According to Mike, about 5 percent of the audience responded. The balance, when asked, indicated they were using ATA arrays. The response remains a surprising indication of the rapid time-to-adoption for ATA-based devices.

It's normal for the cost of technology to drop as a product life-cycle progresses, but ATA arrays leapfrogged the price curve as drive capacities increased and parts decreased. All I know is that we bought less than 50 GB of dual-channel SCSI RAID storage back when we got our first nonlinear editor, and it cost more than $10,000. Our new 1.2 TB ATA-based RAID array, with dual-channel ultra 320 SCSI interface, cost less than $5,000.

Lower cost and higher speed are attractive features, to be sure, but the fundamental flaw remains--electrical and mechanical breakdowns can spell catastrophe. And it may be that this moment in history offers fewer clear choices for prevention and remediation.

Larger RAID array capacities have made it more practical than ever to use "mirroring"--using half the array to make a simultaneous backup of the data you write.

In practice, though, it's not foolproof. Hardware damage can just as easily affect the backup, and retrieval of the mirrored data is no mean feat.

And as for backups onto other media... well, the practice hasn't advanced much in all these years. Tape backup drives are profoundly expensive. The tape itself isn't cheap, and most data formats still run abysmally slow, far slower than real-time dubs of the actual footage onto less expensive digital video media. What's an editor to do?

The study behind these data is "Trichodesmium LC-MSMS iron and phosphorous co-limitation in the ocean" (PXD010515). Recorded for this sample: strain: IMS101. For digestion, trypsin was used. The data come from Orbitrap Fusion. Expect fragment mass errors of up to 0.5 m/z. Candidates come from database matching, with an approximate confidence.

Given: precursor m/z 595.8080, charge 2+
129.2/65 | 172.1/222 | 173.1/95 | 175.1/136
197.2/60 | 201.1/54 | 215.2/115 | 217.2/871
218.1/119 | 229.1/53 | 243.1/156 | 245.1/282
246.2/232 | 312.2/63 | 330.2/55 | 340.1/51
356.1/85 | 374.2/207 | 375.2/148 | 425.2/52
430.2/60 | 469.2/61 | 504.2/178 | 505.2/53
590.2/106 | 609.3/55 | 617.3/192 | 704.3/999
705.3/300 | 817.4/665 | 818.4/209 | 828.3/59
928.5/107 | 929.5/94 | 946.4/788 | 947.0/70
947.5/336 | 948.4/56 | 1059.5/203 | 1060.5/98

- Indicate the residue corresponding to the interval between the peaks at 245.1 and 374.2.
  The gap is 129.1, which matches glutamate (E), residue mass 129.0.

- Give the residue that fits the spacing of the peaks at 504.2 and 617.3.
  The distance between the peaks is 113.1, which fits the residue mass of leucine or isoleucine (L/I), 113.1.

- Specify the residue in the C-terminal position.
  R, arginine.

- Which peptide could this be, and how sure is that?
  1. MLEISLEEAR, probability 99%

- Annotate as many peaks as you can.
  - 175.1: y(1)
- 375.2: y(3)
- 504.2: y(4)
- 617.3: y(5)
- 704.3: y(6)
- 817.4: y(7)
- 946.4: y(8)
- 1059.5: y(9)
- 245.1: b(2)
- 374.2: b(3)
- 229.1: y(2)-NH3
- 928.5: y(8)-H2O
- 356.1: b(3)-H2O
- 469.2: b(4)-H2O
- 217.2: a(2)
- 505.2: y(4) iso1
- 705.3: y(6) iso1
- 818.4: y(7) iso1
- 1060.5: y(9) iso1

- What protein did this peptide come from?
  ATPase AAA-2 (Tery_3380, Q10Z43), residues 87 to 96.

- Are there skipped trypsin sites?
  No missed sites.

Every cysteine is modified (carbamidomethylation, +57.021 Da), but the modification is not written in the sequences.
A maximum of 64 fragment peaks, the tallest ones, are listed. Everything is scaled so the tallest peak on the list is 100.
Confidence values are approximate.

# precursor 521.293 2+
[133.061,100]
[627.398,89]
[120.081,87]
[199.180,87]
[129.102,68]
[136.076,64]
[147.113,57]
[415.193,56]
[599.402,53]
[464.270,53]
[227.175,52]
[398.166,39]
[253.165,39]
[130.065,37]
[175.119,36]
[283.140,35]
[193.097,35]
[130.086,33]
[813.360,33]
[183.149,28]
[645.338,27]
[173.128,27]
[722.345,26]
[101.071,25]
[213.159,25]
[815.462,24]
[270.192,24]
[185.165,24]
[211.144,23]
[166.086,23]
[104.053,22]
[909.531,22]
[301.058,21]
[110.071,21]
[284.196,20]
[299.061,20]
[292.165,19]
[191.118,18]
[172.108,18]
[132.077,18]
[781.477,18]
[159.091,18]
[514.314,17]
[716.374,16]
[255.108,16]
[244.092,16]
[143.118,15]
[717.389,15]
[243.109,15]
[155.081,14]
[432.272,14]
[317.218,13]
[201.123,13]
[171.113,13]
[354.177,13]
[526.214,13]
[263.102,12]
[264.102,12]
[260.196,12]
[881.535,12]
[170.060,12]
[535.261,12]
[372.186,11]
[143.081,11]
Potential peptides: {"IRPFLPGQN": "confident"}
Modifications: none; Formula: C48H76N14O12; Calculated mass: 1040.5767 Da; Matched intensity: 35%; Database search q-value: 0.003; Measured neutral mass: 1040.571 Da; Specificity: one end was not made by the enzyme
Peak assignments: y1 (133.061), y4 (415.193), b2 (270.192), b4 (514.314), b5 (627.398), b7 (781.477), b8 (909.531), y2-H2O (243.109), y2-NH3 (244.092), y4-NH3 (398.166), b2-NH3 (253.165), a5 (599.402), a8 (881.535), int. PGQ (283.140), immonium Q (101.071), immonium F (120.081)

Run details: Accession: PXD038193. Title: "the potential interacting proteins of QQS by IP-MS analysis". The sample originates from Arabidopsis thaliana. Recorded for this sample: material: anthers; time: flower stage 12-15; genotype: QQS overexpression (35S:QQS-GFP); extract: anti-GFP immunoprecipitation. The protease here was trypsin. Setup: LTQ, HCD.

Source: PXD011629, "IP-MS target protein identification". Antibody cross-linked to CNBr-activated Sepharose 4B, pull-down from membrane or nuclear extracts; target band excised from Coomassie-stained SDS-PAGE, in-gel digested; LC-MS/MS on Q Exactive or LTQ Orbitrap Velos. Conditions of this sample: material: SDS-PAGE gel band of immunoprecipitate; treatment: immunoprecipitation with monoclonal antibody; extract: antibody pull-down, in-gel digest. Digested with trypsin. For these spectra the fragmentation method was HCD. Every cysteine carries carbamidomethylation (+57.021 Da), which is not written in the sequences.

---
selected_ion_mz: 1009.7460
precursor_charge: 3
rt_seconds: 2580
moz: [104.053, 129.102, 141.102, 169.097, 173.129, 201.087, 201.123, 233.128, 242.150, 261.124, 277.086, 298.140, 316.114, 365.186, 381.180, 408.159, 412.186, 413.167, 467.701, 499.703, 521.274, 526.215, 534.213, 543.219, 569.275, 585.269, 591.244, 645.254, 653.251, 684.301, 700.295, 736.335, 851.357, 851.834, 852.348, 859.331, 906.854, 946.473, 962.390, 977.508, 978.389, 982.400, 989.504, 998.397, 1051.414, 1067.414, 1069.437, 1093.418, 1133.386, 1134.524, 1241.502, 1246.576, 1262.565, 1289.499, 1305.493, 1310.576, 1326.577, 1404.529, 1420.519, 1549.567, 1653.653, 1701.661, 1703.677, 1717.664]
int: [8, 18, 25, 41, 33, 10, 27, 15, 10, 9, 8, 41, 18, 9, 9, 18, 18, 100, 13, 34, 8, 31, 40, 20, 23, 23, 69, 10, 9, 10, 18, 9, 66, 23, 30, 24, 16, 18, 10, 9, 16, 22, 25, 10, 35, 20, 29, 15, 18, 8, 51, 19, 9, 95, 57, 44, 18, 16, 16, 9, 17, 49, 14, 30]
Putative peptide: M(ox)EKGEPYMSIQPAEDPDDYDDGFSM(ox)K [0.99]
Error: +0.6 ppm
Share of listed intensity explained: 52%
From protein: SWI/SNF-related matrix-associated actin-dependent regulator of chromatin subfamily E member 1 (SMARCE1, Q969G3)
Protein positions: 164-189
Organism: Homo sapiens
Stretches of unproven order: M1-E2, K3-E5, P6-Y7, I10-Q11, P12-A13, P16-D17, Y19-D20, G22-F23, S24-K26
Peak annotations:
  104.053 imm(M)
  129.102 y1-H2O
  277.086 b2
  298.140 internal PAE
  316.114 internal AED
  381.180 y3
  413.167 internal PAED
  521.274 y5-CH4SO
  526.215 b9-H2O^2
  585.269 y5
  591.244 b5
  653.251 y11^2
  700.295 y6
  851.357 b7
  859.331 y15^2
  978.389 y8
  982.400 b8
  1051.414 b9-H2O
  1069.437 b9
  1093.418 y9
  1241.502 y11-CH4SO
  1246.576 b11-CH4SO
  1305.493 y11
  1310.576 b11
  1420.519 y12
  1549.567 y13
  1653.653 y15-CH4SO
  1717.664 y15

One candidate technology may be Tapestry, a system of holographic archival data storage media developed by InPhase Technologies. The technology grew out of Bell Labs research, and with a team of former Lucent and StorageTek execs at the helm, it has garnered support from Maxell and other industry leaders. The physically compact Tapestry media is planned to hold up to 200 GB with a shelf life of more than 50 years. Now, that's what I call archival. We'll all get a good look at Tapestry when it debuts in 2006.

Until then, save early, save often, and keep your fingers crossed.


In January, I told you the story of a television pioneer, John Vrba, who helped make a case for the use of a then-new invention, videotape, for commercial production. I invited readers to download and view John's 10-minute kinescope pitch, produced by KTTV in 1962, from a Web site I'd thrown up for that purpose,

I thought you might be interested to know that the "Television Tape" site has been seen by more than 2,500 unique visitors from 25 countries. Who knew that the good people of Togo, Nigeria and Lithuania would be interested? Among the IP addresses have been lots of broadcast stations and post-production houses. Military installations have been curious, as have the media departments at colleges and universities. A link at a film archivists' bulletin board drew lots of viewers. I also noticed a visit from the Museum of Television and Radio--interested, folks? In all, the 5 MB movie racked up about 30 GB in downloads, far more than I'd expected, and that's great. Thanks to all who posted on the guest book or e-mailed kind words.

Walter Schoenknecht can be reached via e-mail at